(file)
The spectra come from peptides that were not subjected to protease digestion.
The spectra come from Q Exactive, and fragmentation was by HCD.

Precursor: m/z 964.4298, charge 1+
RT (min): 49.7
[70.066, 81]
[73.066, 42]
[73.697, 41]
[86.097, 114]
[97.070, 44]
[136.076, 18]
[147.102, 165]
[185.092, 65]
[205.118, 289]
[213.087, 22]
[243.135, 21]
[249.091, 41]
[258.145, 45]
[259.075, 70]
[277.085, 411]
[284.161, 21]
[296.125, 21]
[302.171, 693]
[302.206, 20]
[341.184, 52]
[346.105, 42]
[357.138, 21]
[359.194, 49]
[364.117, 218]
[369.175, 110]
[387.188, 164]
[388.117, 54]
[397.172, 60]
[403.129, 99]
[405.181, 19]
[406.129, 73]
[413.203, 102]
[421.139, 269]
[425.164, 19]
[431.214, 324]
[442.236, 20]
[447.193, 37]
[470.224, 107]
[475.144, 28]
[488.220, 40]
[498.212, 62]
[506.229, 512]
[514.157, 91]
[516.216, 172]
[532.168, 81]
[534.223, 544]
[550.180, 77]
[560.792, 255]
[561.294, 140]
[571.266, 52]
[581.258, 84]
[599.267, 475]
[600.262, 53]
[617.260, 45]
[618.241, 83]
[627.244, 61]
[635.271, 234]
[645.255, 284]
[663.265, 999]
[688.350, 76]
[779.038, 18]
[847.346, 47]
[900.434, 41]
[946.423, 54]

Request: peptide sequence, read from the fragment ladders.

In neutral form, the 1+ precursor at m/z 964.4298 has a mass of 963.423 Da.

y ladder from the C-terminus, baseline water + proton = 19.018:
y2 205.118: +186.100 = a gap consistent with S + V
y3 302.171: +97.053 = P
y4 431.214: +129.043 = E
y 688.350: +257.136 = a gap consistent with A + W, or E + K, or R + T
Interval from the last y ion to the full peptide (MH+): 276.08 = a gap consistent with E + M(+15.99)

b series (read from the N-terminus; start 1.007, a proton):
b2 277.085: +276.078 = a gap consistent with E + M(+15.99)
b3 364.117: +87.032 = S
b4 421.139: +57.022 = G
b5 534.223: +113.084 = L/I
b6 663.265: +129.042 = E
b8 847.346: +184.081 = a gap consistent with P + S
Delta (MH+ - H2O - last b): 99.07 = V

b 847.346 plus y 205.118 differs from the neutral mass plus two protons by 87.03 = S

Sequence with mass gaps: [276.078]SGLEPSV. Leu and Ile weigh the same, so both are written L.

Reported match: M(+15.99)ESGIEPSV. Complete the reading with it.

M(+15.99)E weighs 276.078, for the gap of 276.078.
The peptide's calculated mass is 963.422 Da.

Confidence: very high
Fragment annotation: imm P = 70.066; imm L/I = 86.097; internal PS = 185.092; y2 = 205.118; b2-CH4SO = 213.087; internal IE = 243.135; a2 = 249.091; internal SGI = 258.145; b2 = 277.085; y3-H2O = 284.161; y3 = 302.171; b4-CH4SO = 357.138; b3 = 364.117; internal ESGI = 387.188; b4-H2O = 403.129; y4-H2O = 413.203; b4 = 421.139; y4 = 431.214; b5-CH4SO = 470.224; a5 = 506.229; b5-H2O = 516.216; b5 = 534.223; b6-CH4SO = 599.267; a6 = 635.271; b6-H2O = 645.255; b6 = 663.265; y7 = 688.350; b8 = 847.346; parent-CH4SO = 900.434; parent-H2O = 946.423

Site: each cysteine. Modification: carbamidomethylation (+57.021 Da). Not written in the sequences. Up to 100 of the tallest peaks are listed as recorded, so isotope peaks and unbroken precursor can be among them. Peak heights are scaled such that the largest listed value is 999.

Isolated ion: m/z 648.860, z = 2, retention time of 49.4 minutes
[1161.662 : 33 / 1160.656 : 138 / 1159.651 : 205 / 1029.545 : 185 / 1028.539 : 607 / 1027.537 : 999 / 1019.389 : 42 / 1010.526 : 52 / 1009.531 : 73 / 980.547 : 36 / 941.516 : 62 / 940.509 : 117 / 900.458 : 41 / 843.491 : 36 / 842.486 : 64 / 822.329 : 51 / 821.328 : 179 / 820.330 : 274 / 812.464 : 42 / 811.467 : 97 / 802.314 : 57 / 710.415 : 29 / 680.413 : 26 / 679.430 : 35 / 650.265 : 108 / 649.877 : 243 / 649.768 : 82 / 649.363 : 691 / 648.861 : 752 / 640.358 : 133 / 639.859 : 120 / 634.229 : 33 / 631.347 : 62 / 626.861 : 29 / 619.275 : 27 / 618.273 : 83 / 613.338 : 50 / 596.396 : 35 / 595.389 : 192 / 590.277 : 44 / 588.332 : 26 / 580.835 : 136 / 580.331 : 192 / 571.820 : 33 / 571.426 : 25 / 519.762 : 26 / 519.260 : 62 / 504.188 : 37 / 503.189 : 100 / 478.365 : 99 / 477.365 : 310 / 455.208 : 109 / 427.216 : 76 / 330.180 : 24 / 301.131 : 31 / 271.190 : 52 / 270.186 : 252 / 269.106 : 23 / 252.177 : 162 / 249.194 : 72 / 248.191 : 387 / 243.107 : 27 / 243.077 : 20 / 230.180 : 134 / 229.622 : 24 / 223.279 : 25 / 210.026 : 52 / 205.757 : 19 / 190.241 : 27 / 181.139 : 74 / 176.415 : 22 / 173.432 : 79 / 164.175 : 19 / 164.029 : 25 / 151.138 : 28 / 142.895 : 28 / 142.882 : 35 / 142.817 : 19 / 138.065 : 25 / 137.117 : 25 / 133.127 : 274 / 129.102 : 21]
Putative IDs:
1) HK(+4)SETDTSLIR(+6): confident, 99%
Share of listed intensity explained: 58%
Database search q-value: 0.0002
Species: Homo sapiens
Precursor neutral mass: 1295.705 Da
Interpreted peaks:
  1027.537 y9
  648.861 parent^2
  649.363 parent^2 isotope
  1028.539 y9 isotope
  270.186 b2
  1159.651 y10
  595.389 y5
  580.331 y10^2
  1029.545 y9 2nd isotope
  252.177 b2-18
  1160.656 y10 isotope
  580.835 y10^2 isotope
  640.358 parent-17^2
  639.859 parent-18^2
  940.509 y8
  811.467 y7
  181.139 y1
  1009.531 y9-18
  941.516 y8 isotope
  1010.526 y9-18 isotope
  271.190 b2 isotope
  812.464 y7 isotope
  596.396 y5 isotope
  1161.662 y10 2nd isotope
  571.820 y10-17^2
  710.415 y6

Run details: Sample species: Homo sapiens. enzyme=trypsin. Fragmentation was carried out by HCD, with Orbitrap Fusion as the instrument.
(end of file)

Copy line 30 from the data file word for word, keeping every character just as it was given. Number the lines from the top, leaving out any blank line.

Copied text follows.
[387.188, 164]